EN2VIC-Victorian Literature

Module Provider: English Literature
Number of credits: 20 [10 ECTS credits]
Level:5
Terms in which taught: Autumn term module
Pre-requisites:
Non-modular pre-requisites: English Part 1 or A-Level (A*, A or B)
Co-requisites:
Modules excluded:
Current from: 2019/0

Module Convenor: Dr Lucy Bending

Email: l.v.bending@reading.ac.uk

Type of module:

Summary module description:
The Victorian era is one of great diversity and tension. It is a period when authors began to think about man's place in a world without God; about the workings of the mind; and the role of class and gender in the construction of identity. This module will engage with these, and other ideas, looking at some of the greatest works of Victorian literature. The module will include novels (Charlotte Bronte's Villette, H G Wells' Island of Dr Moreau, and Hardy's Return of the Native), poetry (Tennyson's In Memoriam, Elizabeth Barrett Browning's Sonnets from the Portuguese, and Robert Browning's dramatic monologues) and plays (Wilde's A Woman of No Importance). We will also be looking at Thackeray and Dickens's journalism as they try to find words to write about a public hanging. The module offers a broad and exciting sweep of different modes of writing, drawing on some well-known and canonical texts, and some texts that are less frequently studied in an attempt to understand what mattered to the Victorians.

Aims:
This module aims to provide students with an understanding of many of the major developments of the literature in the Victorian period. It is designed to develop students’ skills of close textual analysis, and to equip them to recognise a number of the main topics in, and chief influences upon, the poetry and prose of the period.

Assessable learning outcomes:
By the end of the module it is expected that the student will be able to:

•analyse in detail the language and other distinctive features of the texts studied
•identify the influence of major movements of the Victorian period
•consider the possibilities of different literary forms, whether novel, poetry or non-fictional prose.
•engage critically with the ideas presented in lectures, seminars, or secondary materials
•organize and articulate a coherent written argument, both in coursework essays and under timed examination conditions.

Additional outcomes:
Oral and written communication skills will be developed, together with critical, interpretative and analytical abilities. Students will also enhance their IT competence through the use of relevant web resources in a critically informed manner.

Outline content:
This module will include texts by well-known writers such as Tennyson, Gaskell, and Hardy, as well as less well-known Victorian texts.

Brief description of teaching and learning methods:
A combination of lectures and structured seminar discussion, for which students are required to do preparatory reading. Students are also entitled to a half-hour tutorial on their formative essay. With the consent of the module convenor, students may also undertake a placement, through which they will learn how to apply the knowledge and skills gained in studying for this module in a professional context outside the University.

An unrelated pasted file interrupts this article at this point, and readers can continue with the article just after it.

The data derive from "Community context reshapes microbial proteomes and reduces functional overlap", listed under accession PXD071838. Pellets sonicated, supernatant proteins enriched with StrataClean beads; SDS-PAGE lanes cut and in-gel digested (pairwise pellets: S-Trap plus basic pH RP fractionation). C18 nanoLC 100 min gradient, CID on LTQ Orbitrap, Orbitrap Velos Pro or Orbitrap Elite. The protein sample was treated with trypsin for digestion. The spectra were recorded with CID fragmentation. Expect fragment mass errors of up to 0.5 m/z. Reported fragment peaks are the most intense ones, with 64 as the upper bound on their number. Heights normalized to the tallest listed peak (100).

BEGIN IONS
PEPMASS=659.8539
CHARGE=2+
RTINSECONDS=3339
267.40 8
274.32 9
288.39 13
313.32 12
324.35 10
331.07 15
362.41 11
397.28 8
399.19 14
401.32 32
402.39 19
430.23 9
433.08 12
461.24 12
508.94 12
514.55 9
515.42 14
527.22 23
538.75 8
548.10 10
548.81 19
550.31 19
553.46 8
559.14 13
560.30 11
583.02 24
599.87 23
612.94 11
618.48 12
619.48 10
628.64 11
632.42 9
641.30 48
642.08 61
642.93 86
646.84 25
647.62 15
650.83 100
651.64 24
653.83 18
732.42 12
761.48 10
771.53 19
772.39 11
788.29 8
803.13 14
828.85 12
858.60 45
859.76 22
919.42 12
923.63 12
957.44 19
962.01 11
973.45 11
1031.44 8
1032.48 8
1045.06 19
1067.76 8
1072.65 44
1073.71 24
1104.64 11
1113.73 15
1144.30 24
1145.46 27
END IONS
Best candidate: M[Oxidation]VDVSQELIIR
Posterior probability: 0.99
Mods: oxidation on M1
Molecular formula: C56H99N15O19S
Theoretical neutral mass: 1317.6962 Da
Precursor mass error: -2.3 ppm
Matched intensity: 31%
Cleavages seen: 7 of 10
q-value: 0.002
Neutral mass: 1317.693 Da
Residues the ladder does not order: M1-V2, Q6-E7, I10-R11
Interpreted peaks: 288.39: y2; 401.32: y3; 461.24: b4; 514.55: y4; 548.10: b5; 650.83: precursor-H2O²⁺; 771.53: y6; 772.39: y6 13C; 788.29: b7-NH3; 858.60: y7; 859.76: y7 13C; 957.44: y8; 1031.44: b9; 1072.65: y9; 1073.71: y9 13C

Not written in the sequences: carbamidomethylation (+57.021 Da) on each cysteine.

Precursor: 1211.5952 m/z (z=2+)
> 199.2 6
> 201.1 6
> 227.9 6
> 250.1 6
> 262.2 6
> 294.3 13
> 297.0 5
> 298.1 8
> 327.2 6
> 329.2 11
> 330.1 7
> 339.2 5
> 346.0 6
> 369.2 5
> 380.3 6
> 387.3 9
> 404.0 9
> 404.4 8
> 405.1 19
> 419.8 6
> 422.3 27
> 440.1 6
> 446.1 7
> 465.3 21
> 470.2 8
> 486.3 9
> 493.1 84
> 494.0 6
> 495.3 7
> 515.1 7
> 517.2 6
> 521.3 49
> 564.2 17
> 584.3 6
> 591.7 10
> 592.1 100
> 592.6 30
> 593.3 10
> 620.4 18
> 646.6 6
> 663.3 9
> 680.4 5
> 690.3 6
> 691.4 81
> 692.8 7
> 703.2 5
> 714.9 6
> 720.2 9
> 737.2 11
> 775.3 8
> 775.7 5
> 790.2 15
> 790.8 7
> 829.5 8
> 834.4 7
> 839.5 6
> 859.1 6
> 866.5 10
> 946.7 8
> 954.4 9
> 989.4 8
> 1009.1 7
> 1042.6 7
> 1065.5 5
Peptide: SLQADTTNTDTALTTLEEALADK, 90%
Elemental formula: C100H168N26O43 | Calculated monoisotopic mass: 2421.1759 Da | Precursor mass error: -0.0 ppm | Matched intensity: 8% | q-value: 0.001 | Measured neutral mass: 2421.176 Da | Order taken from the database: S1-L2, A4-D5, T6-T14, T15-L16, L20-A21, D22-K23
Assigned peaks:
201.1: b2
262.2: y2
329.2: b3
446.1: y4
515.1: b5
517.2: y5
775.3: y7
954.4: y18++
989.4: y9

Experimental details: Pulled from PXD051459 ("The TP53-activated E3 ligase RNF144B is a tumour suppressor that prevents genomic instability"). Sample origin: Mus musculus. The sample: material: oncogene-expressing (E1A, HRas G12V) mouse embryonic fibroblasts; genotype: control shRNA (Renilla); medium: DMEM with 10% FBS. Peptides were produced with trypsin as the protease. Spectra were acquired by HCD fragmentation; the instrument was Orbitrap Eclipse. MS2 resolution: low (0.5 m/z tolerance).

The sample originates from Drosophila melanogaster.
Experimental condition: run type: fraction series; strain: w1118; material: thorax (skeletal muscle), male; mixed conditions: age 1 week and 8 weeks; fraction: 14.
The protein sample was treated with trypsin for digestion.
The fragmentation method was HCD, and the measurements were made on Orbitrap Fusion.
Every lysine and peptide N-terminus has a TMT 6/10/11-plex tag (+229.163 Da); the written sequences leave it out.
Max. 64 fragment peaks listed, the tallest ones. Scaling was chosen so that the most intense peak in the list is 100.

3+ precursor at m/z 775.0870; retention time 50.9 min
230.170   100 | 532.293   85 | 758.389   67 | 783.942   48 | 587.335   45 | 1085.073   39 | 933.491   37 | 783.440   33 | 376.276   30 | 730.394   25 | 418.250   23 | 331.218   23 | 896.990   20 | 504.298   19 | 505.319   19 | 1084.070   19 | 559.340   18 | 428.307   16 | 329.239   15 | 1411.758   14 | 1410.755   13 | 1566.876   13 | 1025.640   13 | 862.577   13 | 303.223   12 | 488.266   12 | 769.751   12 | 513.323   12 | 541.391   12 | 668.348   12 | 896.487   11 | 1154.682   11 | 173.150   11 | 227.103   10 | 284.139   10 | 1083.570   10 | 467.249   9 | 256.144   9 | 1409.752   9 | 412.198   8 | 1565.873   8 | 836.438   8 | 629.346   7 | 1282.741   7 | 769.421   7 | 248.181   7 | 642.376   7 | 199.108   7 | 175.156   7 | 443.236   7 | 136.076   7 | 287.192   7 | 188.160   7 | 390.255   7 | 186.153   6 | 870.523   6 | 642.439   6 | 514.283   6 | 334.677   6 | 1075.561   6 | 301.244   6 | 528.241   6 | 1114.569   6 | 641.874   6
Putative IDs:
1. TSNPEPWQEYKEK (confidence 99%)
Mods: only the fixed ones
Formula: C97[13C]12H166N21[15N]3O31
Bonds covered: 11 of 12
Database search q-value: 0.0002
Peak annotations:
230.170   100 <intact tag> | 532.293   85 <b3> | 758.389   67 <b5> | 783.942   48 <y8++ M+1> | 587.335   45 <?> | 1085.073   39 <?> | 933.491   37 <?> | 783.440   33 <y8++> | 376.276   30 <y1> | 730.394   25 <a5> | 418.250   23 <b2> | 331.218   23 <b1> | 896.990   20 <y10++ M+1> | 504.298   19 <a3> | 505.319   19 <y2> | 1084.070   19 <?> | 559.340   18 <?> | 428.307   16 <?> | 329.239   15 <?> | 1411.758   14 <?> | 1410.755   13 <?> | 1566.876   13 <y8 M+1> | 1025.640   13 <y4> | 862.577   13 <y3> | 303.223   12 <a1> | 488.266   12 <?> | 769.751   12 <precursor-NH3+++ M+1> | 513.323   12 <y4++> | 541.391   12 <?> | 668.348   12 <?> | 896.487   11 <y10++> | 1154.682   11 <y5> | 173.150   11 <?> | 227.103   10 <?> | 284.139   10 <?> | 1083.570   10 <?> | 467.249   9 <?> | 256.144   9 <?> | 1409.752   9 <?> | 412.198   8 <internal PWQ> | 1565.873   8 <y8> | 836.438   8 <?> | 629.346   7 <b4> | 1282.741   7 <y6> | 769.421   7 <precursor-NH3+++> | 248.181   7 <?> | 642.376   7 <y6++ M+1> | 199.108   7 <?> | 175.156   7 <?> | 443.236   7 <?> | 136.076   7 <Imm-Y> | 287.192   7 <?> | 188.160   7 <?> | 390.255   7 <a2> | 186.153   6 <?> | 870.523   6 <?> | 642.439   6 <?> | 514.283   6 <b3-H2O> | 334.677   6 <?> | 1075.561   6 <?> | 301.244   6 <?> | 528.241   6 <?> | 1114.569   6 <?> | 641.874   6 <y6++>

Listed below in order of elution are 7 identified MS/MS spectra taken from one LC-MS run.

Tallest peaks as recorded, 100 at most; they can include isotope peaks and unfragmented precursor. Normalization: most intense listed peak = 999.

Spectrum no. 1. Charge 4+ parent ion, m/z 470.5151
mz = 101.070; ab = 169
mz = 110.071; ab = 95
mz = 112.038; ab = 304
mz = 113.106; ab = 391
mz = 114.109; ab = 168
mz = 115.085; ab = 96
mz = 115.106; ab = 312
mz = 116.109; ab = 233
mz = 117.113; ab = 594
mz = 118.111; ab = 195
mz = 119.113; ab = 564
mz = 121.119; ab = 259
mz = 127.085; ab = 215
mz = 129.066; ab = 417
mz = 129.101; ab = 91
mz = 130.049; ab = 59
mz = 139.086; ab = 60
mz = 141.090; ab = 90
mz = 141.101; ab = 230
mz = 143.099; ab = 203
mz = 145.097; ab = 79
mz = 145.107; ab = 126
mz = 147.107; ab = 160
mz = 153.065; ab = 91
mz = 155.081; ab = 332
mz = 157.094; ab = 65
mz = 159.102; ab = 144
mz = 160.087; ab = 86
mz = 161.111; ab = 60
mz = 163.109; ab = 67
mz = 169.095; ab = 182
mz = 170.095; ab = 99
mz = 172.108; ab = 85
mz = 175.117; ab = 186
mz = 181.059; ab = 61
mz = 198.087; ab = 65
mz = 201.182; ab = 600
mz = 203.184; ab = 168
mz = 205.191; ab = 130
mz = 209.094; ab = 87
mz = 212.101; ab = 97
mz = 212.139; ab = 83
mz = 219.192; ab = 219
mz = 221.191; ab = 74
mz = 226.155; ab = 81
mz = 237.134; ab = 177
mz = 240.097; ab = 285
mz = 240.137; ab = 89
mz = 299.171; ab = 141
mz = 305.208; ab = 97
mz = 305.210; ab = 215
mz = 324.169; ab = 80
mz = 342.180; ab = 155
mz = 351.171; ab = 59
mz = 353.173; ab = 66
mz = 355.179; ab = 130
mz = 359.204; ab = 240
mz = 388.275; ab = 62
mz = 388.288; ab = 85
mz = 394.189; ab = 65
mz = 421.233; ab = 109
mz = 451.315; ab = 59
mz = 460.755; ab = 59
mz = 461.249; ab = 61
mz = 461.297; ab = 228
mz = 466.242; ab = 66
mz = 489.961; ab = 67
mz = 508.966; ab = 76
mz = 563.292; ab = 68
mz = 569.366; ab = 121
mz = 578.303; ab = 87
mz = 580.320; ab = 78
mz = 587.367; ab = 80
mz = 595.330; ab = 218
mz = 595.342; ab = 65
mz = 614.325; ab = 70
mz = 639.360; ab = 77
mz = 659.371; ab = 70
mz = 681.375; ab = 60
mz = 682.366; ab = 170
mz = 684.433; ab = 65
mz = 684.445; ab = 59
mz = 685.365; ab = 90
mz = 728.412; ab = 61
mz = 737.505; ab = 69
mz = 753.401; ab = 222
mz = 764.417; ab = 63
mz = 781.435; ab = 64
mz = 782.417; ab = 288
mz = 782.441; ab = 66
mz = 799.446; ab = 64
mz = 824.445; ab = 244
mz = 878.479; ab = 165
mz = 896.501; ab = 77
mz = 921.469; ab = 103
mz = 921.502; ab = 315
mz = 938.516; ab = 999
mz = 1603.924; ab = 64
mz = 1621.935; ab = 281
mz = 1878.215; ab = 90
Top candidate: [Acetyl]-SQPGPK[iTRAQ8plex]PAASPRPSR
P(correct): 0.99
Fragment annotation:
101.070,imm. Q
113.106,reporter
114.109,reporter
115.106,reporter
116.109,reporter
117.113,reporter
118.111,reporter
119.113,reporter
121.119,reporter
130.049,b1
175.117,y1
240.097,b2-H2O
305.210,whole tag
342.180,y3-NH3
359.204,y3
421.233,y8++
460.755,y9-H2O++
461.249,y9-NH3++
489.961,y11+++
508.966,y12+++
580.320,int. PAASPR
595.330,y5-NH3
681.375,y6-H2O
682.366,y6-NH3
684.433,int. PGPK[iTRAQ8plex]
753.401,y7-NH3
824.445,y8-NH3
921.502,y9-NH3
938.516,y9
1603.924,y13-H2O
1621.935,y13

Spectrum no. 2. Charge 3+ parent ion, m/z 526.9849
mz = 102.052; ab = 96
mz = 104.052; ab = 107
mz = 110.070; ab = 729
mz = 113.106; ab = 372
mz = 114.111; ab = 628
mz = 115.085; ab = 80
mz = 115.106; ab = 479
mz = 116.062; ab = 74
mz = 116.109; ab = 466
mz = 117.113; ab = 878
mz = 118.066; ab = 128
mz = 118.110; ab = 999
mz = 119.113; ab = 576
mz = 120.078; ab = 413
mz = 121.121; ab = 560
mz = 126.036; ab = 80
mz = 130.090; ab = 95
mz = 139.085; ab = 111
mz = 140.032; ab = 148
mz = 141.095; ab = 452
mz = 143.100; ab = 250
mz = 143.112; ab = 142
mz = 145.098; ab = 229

Contact hours:
  Autumn Spring Summer
Lectures 10 1
Seminars 10
Tutorials 0.5
Practicals classes and workshops 2
Guided independent study: 139.5 37
       
Total hours by term 161 40
       
Total hours for module 200

Summative Assessment Methods:
Method Percentage
Written exam 67
Written assignment including essay 33

Summative assessment- Examinations:

Summative assessment- Coursework and in-class tests:

Formative assessment methods:

Students write one formative essay, of approximately 1500 words. Feedback will also be provided on the assessed essay of 2000 words, or the equivalent placement report. Feedback on written exams will be available on request from the Director of Teaching and Learning.


Penalties for late submission:
The Module Convener will apply the following penalties for work submitted late:

  • where the piece of work is submitted after the original deadline (or any formally agreed extension to the deadline): 10% of the total marks available for that piece of work will be deducted from the mark for each working day[1] (or part thereof) following the deadline up to a total of five working days;
  • where the piece of work is submitted more than five working days after the original deadline (or any formally agreed extension to the deadline): a mark of zero will be recorded.

  • The University policy statement on penalties for late submission can be found at: http://www.reading.ac.uk/web/FILES/qualitysupport/penaltiesforlatesubmission.pdf
    You are strongly advised to ensure that coursework is submitted by the relevant deadline. You should note that it is advisable to submit work in an unfinished state rather than to fail to submit any work.

    Assessment requirements for a pass:
    A mark of at least 40% overall.

    Reassessment arrangements:
    Re-examination in August. Coursework will be carried forward if it bears a confirmed mark of 40% or more. Otherwise it must be resubmitted by 22 August.

    Additional Costs (specified where applicable):
    1) Required text books:
    2) Specialist equipment or materials:
    3) Specialist clothing, footwear or headgear:
    4) Printing and binding:
    5) Computers and devices with a particular specification:
    6) Travel, accommodation and subsistence:

    Last updated: 22 October 2019

    THE INFORMATION CONTAINED IN THIS MODULE DESCRIPTION DOES NOT FORM ANY PART OF A STUDENT'S CONTRACT.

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